Speaker 3:26:19The last piece of a poignant entertainment news, uh, we go to England for this one. The British royal family has released social media guidelines, uh, that will govern the rural family clearance house and Kensington Palace, uh, communications. And this was in response to a of sexist and racist remarks that were aimed specifically at Kate Middleton and Meghan Markle. Um, some of which have been rather alarming. Um, in the official statement from the Royal Press Office, they said, we asked that anyone engaging with our social media channels, uh, shows courtesy, kindness and respect for all members of our social media communities. We reserve the right at our discretion whether car contribution. So our social media channel breach our guidelines, we reserve the right to hide, delete comments made on our channels as well as block users who did not follow these guidelines. We also reserve the right to send any comments we deem inappropriate, uh, deem appropriate to law enforcement authorities for investigation as we feel necessary or as required by law. Now they do go on to define what those guidelines are further, but that’s the general statement of what they put out. I don’t think there’s a disagreement between you and I about the cesspool that social media, oh my God,

Speaker 5:27:54it’s, and, and that’s the thing is I think over time it’s just gotten worse. You know, people feel that they can sit behind their computer and spew whatever hatred they they want without any repercussions. And you know, it’s almost the fact of people, you know, they would never say it in public, they would never say it face to face, but behind a screen they, they can let go. And they do. And you know, there are people that have very thick skin and just brush it off. But yet there are times when there are, you know, there was a statement that comes out about something and you’re, you kind of have to take it seriously and you know, especially when it’s a death threat or something like that because you don’t know who that psychopath is. This sitting behind the screen, you know, what arsenal does he have, you know, sitting behind him that he’s going to go off and do what he says he’s going to do.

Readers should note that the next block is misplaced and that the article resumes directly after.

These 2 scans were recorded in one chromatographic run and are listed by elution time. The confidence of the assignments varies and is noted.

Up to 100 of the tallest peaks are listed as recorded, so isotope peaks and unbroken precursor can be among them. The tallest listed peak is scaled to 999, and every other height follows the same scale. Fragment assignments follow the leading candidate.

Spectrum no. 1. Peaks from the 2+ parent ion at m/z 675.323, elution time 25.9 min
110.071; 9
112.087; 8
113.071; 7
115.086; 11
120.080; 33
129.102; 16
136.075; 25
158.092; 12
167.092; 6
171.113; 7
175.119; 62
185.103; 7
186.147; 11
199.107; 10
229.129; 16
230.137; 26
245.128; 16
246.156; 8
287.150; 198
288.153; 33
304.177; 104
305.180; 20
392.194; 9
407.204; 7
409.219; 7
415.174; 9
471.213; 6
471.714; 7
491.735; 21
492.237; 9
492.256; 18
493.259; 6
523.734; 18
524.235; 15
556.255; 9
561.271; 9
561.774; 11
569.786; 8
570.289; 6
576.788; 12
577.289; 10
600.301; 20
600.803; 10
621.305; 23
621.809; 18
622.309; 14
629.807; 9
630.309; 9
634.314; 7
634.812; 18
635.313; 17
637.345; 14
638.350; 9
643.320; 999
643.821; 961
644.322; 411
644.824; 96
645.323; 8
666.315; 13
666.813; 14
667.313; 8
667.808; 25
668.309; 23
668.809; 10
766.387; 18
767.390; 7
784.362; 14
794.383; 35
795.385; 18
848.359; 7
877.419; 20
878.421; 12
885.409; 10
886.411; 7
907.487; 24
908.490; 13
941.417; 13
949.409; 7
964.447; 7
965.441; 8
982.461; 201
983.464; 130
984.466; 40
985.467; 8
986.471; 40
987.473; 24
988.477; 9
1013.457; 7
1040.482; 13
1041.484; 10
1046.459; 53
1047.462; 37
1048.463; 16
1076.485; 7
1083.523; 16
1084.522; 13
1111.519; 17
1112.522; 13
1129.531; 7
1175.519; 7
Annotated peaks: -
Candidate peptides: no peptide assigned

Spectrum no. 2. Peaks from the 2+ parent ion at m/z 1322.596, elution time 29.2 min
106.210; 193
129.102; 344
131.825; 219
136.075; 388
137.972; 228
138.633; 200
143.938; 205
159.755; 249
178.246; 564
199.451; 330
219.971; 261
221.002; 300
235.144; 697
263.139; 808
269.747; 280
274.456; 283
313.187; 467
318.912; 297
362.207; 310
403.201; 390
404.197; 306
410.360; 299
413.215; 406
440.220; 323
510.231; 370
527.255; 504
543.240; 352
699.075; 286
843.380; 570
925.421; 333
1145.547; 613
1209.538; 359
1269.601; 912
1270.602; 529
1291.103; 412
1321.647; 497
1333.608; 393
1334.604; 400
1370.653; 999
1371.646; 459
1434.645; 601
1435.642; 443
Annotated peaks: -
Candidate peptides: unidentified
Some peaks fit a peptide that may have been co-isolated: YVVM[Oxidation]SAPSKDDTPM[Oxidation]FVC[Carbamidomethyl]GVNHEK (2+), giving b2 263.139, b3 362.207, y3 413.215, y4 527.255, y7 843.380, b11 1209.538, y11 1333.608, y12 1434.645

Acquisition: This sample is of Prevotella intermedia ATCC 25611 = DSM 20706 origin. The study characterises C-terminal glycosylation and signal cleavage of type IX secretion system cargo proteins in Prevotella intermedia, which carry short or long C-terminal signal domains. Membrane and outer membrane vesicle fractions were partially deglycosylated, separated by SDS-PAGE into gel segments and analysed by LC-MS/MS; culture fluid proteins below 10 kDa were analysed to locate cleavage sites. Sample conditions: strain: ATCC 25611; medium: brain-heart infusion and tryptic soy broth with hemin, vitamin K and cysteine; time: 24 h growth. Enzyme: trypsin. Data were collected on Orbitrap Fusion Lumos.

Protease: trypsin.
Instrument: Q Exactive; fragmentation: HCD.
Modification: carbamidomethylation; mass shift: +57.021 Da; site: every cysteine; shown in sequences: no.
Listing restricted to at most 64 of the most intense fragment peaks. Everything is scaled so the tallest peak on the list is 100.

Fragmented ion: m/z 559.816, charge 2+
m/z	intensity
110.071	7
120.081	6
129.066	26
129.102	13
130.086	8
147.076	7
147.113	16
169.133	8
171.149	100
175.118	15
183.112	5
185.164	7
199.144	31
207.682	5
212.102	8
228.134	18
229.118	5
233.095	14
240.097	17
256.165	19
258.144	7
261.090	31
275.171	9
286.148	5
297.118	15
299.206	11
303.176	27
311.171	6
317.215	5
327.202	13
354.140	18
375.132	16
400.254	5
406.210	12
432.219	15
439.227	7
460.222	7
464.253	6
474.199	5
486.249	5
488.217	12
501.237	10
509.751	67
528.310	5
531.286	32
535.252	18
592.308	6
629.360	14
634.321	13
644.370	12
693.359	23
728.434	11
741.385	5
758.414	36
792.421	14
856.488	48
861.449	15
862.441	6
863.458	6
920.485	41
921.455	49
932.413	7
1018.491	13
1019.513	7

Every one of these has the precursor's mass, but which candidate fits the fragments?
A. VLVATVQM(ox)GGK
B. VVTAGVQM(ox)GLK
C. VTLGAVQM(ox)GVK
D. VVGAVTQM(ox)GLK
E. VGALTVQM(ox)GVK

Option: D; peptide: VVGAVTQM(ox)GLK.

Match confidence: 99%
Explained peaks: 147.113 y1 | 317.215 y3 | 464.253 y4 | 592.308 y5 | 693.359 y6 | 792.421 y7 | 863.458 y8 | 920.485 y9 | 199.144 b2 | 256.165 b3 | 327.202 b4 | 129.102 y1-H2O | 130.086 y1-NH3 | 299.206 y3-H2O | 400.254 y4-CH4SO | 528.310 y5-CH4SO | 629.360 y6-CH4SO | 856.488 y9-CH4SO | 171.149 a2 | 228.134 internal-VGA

Speaker 3:29:02Absolutely. And, and there were two confirmed violent threats through social media towards the rules just in the last year that when they were investigated, they were, they basically felt the sward it could have been an attack. Um, there was a recent analysis by an advocacy group called hope not hate of more than 5,000 tweets containing anti Megan hashtags. And they determined that about 20 accounts are responsible for about 70% of those tweaks.

Speaker 5:29:33Some people just have way too much time on their hands. Yeah. Well, you know, when it comes to that,